The Pentagon said Thursday it had conducted background checks on all Saudi military personnel currently training in the United States and found no "immediate threat scenario," two weeks after a deadly shooting rampage by a Saudi air force officer.
Defense Department officials had announced a security review following the attack, halting operational training for Saudi Arabian military students in the United States, though classroom instruction would continue.
US authorities have examined the identities, past activities and social media history of some 850 Saudis currently training on military bases in the US, said Garry Reid, the Pentagon's director for defense intelligence.
"We can report that no information indicating an immediate threat scenario was discovered," he said.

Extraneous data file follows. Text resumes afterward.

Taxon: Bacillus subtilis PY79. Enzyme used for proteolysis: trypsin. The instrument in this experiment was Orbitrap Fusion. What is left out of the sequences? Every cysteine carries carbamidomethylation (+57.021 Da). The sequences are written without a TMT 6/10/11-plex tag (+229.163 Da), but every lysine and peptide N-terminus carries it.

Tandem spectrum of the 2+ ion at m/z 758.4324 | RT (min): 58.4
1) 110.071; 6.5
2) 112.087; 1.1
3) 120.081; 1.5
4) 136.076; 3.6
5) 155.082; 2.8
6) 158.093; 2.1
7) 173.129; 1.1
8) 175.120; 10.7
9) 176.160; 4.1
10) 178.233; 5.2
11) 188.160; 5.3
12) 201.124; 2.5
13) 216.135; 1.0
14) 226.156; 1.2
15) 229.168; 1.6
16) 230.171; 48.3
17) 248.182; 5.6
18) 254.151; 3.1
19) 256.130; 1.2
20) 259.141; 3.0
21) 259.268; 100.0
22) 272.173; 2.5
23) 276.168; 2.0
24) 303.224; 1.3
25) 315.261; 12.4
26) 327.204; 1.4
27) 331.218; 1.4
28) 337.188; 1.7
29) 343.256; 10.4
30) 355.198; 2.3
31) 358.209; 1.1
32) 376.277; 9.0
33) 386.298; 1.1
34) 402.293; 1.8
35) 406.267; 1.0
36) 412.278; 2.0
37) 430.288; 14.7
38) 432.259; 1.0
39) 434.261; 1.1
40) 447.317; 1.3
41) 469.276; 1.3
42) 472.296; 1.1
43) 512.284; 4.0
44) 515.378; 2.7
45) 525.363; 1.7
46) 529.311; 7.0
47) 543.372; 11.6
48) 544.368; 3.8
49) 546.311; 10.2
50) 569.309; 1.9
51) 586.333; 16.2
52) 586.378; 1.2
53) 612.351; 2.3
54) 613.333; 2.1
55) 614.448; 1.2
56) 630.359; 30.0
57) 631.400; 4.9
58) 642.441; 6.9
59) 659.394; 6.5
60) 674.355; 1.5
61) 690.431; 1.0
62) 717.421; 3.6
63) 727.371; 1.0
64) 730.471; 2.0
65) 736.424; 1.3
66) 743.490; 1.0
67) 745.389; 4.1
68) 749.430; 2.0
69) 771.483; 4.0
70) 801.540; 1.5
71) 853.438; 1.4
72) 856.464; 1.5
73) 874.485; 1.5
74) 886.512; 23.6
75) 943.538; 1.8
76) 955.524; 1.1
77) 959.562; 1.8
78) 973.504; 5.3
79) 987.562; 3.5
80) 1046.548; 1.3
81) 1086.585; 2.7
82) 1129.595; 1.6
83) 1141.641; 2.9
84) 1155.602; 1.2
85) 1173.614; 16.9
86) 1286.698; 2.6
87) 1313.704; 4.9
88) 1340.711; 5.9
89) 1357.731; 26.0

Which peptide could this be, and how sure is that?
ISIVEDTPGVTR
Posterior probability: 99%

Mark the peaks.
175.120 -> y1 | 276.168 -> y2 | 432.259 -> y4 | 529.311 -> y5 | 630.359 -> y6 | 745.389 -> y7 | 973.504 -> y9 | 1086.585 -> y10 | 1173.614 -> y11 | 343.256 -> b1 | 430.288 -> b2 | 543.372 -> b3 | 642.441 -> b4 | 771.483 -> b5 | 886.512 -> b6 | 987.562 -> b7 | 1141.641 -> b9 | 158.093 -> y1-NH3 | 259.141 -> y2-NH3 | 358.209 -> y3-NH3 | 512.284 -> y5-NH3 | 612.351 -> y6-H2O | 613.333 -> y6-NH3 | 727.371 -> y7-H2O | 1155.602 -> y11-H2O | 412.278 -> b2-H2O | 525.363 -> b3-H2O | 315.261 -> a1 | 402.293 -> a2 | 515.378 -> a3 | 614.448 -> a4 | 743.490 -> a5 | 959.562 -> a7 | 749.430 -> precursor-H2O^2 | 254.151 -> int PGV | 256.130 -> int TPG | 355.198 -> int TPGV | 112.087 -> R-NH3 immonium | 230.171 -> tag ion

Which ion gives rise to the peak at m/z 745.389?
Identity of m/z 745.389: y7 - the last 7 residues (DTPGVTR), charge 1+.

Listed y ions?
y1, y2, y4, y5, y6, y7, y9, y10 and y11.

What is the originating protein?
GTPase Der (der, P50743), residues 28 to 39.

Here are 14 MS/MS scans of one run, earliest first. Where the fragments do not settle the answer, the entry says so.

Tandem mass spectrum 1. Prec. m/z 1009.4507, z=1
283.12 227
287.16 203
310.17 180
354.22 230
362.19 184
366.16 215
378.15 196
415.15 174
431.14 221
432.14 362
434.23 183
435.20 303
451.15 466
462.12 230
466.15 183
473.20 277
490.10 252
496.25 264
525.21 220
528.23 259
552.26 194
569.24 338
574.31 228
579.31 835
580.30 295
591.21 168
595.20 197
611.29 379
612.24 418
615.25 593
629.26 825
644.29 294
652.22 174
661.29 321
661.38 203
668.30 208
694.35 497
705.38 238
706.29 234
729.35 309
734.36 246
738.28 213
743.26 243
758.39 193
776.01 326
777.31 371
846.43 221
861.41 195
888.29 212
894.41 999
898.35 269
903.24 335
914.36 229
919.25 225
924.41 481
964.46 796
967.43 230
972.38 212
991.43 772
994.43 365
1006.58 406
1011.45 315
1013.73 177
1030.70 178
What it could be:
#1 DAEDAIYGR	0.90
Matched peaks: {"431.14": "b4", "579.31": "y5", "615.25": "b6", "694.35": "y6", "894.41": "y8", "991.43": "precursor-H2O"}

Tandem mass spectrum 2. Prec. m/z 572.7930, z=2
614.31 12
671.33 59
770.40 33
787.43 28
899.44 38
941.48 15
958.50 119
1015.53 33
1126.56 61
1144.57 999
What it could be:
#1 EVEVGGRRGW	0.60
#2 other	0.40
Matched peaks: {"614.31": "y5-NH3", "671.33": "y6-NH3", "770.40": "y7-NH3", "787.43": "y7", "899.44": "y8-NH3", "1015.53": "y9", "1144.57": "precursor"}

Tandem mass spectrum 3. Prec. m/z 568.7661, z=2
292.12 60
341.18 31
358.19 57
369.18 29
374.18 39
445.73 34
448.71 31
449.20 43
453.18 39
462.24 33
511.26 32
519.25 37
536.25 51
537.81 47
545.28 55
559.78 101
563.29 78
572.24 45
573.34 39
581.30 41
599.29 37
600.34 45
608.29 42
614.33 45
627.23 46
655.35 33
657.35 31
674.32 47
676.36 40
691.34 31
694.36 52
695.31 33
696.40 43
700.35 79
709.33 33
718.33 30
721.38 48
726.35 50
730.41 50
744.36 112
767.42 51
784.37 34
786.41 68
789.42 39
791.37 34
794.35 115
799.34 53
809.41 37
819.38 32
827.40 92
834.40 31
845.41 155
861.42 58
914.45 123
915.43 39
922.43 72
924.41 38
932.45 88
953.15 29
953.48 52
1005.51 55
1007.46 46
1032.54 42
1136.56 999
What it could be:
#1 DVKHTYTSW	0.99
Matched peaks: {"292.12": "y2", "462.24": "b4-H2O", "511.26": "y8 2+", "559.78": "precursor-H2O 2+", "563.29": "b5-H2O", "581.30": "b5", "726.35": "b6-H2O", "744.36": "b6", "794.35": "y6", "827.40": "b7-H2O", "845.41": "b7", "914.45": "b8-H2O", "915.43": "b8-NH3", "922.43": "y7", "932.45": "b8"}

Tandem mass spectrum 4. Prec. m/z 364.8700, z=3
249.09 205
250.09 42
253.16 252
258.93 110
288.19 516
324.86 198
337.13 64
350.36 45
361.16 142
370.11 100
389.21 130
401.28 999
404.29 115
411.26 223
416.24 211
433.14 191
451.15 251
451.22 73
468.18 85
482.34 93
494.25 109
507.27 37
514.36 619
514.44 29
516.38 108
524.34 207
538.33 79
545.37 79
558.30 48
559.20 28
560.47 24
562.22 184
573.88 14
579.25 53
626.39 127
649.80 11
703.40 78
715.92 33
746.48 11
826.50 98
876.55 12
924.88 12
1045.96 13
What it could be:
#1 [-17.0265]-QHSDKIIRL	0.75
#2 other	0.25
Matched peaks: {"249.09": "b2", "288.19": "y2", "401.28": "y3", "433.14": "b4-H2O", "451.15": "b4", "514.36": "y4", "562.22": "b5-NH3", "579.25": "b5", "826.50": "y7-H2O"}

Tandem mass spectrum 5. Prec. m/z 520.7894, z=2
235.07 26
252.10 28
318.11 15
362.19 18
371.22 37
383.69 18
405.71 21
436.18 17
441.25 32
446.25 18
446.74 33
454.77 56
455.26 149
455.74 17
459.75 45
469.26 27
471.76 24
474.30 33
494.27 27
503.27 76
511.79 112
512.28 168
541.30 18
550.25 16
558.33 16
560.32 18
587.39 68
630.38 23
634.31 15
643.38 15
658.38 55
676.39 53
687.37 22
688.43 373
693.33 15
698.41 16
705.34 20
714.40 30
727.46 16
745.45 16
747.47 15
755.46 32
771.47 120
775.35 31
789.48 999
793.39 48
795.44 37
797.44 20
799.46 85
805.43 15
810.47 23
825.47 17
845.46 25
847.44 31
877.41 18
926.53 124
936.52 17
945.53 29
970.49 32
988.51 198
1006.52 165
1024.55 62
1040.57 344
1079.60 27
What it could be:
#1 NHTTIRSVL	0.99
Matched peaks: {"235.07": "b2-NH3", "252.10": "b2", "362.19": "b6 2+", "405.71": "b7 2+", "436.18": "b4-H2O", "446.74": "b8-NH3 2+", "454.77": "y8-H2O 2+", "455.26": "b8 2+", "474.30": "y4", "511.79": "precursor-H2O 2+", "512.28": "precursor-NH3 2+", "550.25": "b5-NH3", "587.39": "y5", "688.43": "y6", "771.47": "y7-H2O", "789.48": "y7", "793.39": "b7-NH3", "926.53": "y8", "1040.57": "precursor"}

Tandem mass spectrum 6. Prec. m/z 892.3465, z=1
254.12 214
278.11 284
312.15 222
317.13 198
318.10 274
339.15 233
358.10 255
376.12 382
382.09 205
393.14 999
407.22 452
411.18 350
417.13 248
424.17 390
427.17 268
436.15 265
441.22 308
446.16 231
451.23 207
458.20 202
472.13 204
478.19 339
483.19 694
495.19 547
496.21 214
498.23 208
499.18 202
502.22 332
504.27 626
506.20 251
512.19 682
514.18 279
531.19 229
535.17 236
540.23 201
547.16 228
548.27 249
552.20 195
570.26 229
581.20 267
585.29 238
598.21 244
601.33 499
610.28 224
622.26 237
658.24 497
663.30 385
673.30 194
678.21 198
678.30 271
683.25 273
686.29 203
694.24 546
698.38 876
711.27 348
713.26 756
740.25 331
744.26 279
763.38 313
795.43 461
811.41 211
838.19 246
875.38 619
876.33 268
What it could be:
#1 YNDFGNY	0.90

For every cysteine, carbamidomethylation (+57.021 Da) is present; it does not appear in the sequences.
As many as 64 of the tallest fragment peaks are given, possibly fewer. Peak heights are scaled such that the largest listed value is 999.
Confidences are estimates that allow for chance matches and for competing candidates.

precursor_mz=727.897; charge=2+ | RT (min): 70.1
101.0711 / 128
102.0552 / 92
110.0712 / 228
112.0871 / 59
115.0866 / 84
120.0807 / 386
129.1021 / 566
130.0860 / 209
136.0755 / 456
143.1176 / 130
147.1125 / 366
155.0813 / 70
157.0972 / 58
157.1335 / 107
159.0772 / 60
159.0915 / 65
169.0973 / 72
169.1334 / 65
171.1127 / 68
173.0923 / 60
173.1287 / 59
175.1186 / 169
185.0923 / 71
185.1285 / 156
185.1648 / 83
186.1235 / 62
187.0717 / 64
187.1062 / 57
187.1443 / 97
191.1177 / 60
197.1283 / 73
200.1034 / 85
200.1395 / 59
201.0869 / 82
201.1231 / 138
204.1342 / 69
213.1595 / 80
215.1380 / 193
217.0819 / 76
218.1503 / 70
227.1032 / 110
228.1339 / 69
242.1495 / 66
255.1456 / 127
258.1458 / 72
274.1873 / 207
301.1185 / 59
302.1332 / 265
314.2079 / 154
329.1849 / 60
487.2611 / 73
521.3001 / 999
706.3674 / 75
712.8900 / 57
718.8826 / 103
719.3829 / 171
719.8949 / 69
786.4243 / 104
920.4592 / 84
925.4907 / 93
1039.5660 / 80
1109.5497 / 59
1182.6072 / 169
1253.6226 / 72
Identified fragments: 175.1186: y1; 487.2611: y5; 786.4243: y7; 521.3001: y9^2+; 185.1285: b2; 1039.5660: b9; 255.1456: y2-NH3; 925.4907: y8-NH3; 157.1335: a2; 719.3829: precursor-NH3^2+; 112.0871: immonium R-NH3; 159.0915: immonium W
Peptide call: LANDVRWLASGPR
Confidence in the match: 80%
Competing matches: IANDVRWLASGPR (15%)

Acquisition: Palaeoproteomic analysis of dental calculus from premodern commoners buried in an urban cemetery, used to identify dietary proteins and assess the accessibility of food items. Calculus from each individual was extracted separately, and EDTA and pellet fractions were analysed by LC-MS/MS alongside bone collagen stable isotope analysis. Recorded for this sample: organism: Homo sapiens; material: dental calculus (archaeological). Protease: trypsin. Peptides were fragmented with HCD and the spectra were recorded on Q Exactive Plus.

The checks come after Mohammed Alshamrani, a 21-year-old lieutenant in the Saudi Royal Air Force, opened fire in a classroom at Pensacola Naval Air Station in Florida on December 6, killing three American sailors and wounding eight other people before being shot dead by police.
Alshamrani, who was armed with a lawfully purchased Glock 9mm handgun, is reported to have posted a manifesto on Twitter before the shooting denouncing America as "a nation of evil."
The Pentagon reviewed policies for screening foreign students but the suspension of operational training only applied to Saudi students, officials said at the time.
Operational training for Saudi students can theoretically resume, but operations are expected to be much lighter during the holiday season, a senior Pentagon official said Thursday on condition of anonymity.
Some 5,000 international military personnel are undergoing training in the US, including 850 Saudis among all branches.
There are 300 Saudis in the Navy alone.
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